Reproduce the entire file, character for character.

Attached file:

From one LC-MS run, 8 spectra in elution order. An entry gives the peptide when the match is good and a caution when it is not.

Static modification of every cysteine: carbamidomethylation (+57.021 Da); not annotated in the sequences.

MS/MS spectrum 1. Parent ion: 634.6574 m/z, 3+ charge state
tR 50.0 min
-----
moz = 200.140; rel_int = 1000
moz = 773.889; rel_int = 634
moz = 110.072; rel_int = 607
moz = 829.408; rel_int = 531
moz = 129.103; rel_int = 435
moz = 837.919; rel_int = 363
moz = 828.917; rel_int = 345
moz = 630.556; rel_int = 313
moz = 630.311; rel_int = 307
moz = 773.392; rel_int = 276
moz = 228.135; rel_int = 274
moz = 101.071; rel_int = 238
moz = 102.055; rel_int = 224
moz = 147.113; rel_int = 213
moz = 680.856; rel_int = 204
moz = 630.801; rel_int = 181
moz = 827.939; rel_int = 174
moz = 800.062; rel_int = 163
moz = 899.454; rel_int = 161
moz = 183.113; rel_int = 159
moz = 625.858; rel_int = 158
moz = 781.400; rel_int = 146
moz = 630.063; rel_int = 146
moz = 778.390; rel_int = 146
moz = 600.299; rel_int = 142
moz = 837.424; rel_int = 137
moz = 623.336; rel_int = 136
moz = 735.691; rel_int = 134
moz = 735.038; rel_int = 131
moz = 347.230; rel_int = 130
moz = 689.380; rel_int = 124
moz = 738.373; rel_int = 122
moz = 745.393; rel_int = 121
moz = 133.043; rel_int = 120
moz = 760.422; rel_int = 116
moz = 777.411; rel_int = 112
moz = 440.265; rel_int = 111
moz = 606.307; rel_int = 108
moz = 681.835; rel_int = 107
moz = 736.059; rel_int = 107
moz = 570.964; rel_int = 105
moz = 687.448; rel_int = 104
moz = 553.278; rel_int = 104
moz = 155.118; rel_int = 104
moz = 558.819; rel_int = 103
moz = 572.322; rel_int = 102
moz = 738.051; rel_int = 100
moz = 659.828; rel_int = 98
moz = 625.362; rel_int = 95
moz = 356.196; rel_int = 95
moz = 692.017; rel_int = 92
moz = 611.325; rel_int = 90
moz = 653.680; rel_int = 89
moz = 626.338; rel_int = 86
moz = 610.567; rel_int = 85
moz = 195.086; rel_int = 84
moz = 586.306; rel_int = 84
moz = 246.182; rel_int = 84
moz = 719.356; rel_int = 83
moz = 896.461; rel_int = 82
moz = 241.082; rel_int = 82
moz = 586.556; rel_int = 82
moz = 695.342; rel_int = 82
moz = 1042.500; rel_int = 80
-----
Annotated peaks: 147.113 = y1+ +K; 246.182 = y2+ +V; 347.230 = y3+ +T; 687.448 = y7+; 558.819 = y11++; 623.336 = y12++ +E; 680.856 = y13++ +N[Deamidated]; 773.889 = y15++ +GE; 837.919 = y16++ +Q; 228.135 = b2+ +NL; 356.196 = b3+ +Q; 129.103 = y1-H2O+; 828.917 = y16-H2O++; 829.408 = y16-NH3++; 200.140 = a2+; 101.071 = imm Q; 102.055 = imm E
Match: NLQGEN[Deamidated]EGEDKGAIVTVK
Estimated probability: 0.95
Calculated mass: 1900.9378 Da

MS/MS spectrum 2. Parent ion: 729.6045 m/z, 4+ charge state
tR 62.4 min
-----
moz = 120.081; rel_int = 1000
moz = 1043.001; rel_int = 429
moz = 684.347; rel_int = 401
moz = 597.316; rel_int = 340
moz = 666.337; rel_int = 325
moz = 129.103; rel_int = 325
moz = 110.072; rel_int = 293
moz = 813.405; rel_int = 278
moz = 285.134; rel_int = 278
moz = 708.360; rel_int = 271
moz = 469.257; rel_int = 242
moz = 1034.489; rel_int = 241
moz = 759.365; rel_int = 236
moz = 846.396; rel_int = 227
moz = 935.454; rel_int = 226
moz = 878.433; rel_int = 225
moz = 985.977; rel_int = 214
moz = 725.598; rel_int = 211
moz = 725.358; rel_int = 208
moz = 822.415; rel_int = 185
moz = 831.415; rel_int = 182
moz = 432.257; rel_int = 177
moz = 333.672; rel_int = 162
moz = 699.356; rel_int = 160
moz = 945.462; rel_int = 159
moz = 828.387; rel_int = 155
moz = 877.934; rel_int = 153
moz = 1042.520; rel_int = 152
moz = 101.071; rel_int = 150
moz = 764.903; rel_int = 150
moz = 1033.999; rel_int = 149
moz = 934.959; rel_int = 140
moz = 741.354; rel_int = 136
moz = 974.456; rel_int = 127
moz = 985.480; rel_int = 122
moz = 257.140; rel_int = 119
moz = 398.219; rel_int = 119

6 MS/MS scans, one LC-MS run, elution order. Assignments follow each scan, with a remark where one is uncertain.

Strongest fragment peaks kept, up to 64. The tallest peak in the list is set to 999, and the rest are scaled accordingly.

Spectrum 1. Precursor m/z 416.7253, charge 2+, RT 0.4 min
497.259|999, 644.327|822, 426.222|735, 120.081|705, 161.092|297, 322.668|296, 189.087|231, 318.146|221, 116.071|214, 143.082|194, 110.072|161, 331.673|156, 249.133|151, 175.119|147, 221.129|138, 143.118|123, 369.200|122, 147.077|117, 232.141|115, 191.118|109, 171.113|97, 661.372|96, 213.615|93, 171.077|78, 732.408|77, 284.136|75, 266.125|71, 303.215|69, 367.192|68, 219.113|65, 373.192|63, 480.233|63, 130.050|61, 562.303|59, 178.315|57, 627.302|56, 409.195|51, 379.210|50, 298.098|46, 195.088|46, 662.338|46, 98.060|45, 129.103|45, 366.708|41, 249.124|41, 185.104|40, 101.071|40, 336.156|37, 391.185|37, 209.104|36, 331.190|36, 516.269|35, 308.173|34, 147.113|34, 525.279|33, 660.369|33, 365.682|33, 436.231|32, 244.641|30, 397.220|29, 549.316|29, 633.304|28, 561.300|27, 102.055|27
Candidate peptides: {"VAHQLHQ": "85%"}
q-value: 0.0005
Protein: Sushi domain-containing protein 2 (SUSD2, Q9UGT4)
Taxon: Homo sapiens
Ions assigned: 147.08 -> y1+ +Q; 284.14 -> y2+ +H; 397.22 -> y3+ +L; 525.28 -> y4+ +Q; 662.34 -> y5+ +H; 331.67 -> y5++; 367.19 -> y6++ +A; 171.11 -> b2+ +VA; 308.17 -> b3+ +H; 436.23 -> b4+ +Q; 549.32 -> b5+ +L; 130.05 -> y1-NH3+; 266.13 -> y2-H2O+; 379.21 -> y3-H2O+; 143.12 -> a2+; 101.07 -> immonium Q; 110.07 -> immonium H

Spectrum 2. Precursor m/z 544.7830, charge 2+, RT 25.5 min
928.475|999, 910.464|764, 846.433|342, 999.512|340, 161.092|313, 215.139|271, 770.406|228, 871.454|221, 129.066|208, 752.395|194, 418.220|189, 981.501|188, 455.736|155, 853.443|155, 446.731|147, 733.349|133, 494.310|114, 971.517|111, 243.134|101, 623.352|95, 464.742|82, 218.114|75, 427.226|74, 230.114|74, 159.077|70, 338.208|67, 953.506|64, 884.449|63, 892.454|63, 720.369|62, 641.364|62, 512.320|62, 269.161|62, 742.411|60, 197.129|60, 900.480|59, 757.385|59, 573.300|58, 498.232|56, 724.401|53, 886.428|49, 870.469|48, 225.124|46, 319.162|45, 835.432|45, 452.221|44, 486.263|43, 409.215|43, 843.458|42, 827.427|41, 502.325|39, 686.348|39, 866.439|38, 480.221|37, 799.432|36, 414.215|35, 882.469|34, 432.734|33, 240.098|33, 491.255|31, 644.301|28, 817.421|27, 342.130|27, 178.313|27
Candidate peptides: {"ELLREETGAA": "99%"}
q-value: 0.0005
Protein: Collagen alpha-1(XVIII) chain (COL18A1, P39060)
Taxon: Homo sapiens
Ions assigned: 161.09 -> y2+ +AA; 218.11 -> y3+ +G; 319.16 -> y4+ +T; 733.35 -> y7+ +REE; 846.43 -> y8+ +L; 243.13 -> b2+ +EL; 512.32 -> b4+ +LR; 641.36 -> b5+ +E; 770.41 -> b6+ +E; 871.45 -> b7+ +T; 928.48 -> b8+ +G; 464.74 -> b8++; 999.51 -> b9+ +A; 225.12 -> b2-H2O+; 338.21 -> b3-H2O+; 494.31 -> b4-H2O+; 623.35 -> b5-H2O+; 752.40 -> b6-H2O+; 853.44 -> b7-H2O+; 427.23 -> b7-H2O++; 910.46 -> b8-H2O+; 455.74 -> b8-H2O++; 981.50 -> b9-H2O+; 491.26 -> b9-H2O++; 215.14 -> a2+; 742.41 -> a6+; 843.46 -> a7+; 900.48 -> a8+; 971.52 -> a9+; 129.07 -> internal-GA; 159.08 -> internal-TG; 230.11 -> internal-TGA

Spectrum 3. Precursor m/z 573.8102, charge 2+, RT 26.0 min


From one LC-MS run, 8 spectra in elution order. An entry gives the peptide when the match is good and a caution when it is not.

Static modification of every cysteine: carbamidomethylation (+57.021 Da); not annotated in the sequences.

MS/MS spectrum 1. Parent ion: 634.6574 m/z, 3+ charge state
tR 50.0 min
-----
moz = 200.140; rel_int = 1000
moz = 773.889; rel_int = 634
moz = 110.072; rel_int = 607
moz = 829.408; rel_int = 531
moz = 129.103; rel_int = 435
moz = 837.919; rel_int = 363
moz = 828.917; rel_int = 345
moz = 630.556; rel_int = 313
moz = 630.311; rel_int = 307
moz = 773.392; rel_int = 276
moz = 228.135; rel_int = 274
moz = 101.071; rel_int = 238
moz = 102.055; rel_int = 224
moz = 147.113; rel_int = 213
moz = 680.856; rel_int = 204
moz = 630.801; rel_int = 181
moz = 827.939; rel_int = 174
moz = 800.062; rel_int = 163
moz = 899.454; rel_int = 161
moz = 183.113; rel_int = 159
moz = 625.858; rel_int = 158
moz = 781.400; rel_int = 146
moz = 630.063; rel_int = 146
moz = 778.390; rel_int = 146
moz = 600.299; rel_int = 142
moz = 837.424; rel_int = 137
moz = 623.336; rel_int = 136
moz = 735.691; rel_int = 134
moz = 735.038; rel_int = 131
moz = 347.230; rel_int = 130
moz = 689.380; rel_int = 124
moz = 738.373; rel_int = 122
moz = 745.393; rel_int = 121
moz = 133.043; rel_int = 120
moz = 760.422; rel_int = 116
moz = 777.411; rel_int = 112
moz = 440.265; rel_int = 111
moz = 606.307; rel_int = 108
moz = 681.835; rel_int = 107
moz = 736.059; rel_int = 107
moz = 570.964; rel_int = 105
moz = 687.448; rel_int = 104
moz = 553.278; rel_int = 104
moz = 155.118; rel_int = 104
moz = 558.819; rel_int = 103
moz = 572.322; rel_int = 102
moz = 738.051; rel_int = 100
moz = 659.828; rel_int = 98
moz = 625.362; rel_int = 95
moz = 356.196; rel_int = 95
moz = 692.017; rel_int = 92
moz = 611.325; rel_int = 90
moz = 653.680; rel_int = 89
moz = 626.338; rel_int = 86
moz = 610.567; rel_int = 85
moz = 195.086; rel_int = 84
moz = 586.306; rel_int = 84
moz = 246.182; rel_int = 84
moz = 719.356; rel_int = 83
moz = 896.461; rel_int = 82
moz = 241.082; rel_int = 82
moz = 586.556; rel_int = 82
moz = 695.342; rel_int = 82
moz = 1042.500; rel_int = 80
-----
Annotated peaks: 147.113 = y1+ +K; 246.182 = y2+ +V; 347.230 = y3+ +T; 687.448 = y7+; 558.819 = y11++; 623.336 = y12++ +E; 680.856 = y13++ +N[Deamidated]; 773.889 = y15++ +GE; 837.919 = y16++ +Q; 228.135 = b2+ +NL; 356.196 = b3+ +Q; 129.103 = y1-H2O+; 828.917 = y16-H2O++; 829.408 = y16-NH3++; 200.140 = a2+; 101.071 = imm Q; 102.055 = imm E
Match: NLQGEN[Deamidated]EGEDKGAIVTVK
Estimated probability: 0.95
Calculated mass: 1900.9378 Da

MS/MS spectrum 2. Parent ion: 729.6045 m/z, 4+ charge state
tR 62.4 min
-----
moz = 120.081; rel_int = 1000
moz = 1043.001; rel_int = 429
moz = 684.347; rel_int = 401
moz = 597.316; rel_int = 340
moz = 666.337; rel_int = 325
moz = 129.103; rel_int = 325
moz = 110.072; rel_int = 293
moz = 813.405; rel_int = 278
moz = 285.134; rel_int = 278
moz = 708.360; rel_int = 271
moz = 469.257; rel_int = 242
moz = 1034.489; rel_int = 241
moz = 759.365; rel_int = 236
moz = 846.396; rel_int = 227
moz = 935.454; rel_int = 226
moz = 878.433; rel_int = 225
moz = 985.977; rel_int = 214
moz = 725.598; rel_int = 211
moz = 725.358; rel_int = 208
moz = 822.415; rel_int = 185
moz = 831.415; rel_int = 182
moz = 432.257; rel_int = 177
moz = 333.672; rel_int = 162
moz = 699.356; rel_int = 160
moz = 945.462; rel_int = 159
moz = 828.387; rel_int = 155
moz = 877.934; rel_int = 153
moz = 1042.520; rel_int = 152
moz = 101.071; rel_int = 150
moz = 764.903; rel_int = 150
moz = 1033.999; rel_int = 149
moz = 934.959; rel_int = 140
moz = 741.354; rel_int = 136
moz = 974.456; rel_int = 127
moz = 985.480; rel_int = 122
moz = 257.140; rel_int = 119
moz = 398.219; rel_int = 119

6 MS/MS scans, one LC-MS run, elution order. Assignments follow each scan, with a remark where one is uncertain.

Strongest fragment peaks kept, up to 64. The tallest peak in the list is set to 999, and the rest are scaled accordingly.

Spectrum 1. Precursor m/z 416.7253, charge 2+, RT 0.4 min
497.259|999, 644.327|822, 426.222|735, 120.081|705, 161.092|297, 322.668|296, 189.087|231, 318.146|221, 116.071|214, 143.082|194, 110.072|161, 331.673|156, 249.133|151, 175.119|147, 221.129|138, 143.118|123, 369.200|122, 147.077|117, 232.141|115, 191.118|109, 171.113|97, 661.372|96, 213.615|93, 171.077|78, 732.408|77, 284.136|75, 266.125|71, 303.215|69, 367.192|68, 219.113|65, 373.192|63, 480.233|63, 130.050|61, 562.303|59, 178.315|57, 627.302|56, 409.195|51, 379.210|50, 298.098|46, 195.088|46, 662.338|46, 98.060|45, 129.103|45, 366.708|41, 249.124|41, 185.104|40, 101.071|40, 336.156|37, 391.185|37, 209.104|36, 331.190|36, 516.269|35, 308.173|34, 147.113|34, 525.279|33, 660.369|33, 365.682|33, 436.231|32, 244.641|30, 397.220|29, 549.316|29, 633.304|28, 561.300|27, 102.055|27
Candidate peptides: {"VAHQLHQ": "85%"}
q-value: 0.0005
Protein: Sushi domain-containing protein 2 (SUSD2, Q9UGT4)
Taxon: Homo sapiens
Ions assigned: 147.08 -> y1+ +Q; 284.14 -> y2+ +H; 397.22 -> y3+ +L; 525.28 -> y4+ +Q; 662.34 -> y5+ +H; 331.67 -> y5++; 367.19 -> y6++ +A; 171.11 -> b2+ +VA; 308.17 -> b3+ +H; 436.23 -> b4+ +Q; 549.32 -> b5+ +L; 130.05 -> y1-NH3+; 266.13 -> y2-H2O+; 379.21 -> y3-H2O+; 143.12 -> a2+; 101.07 -> immonium Q; 110.07 -> immonium H

Spectrum 2. Precursor m/z 544.7830, charge 2+, RT 25.5 min
928.475|999, 910.464|764, 846.433|342, 999.512|340, 161.092|313, 215.139|271, 770.406|228, 871.454|221, 129.066|208, 752.395|194, 418.220|189, 981.501|188, 455.736|155, 853.443|155, 446.731|147, 733.349|133, 494.310|114, 971.517|111, 243.134|101, 623.352|95, 464.742|82, 218.114|75, 427.226|74, 230.114|74, 159.077|70, 338.208|67, 953.506|64, 884.449|63, 892.454|63, 720.369|62, 641.364|62, 512.320|62, 269.161|62, 742.411|60, 197.129|60, 900.480|59, 757.385|59, 573.300|58, 498.232|56, 724.401|53, 886.428|49, 870.469|48, 225.124|46, 319.162|45, 835.432|45, 452.221|44, 486.263|43, 409.215|43, 843.458|42, 827.427|41, 502.325|39, 686.348|39, 866.439|38, 480.221|37, 799.432|36, 414.215|35, 882.469|34, 432.734|33, 240.098|33, 491.255|31, 644.301|28, 817.421|27, 342.130|27, 178.313|27
Candidate peptides: {"ELLREETGAA": "99%"}
q-value: 0.0005
Protein: Collagen alpha-1(XVIII) chain (COL18A1, P39060)
Taxon: Homo sapiens
Ions assigned: 161.09 -> y2+ +AA; 218.11 -> y3+ +G; 319.16 -> y4+ +T; 733.35 -> y7+ +REE; 846.43 -> y8+ +L; 243.13 -> b2+ +EL; 512.32 -> b4+ +LR; 641.36 -> b5+ +E; 770.41 -> b6+ +E; 871.45 -> b7+ +T; 928.48 -> b8+ +G; 464.74 -> b8++; 999.51 -> b9+ +A; 225.12 -> b2-H2O+; 338.21 -> b3-H2O+; 494.31 -> b4-H2O+; 623.35 -> b5-H2O+; 752.40 -> b6-H2O+; 853.44 -> b7-H2O+; 427.23 -> b7-H2O++; 910.46 -> b8-H2O+; 455.74 -> b8-H2O++; 981.50 -> b9-H2O+; 491.26 -> b9-H2O++; 215.14 -> a2+; 742.41 -> a6+; 843.46 -> a7+; 900.48 -> a8+; 971.52 -> a9+; 129.07 -> internal-GA; 159.08 -> internal-TG; 230.11 -> internal-TGA

Spectrum 3. Precursor m/z 573.8102, charge 2+, RT 26.0 min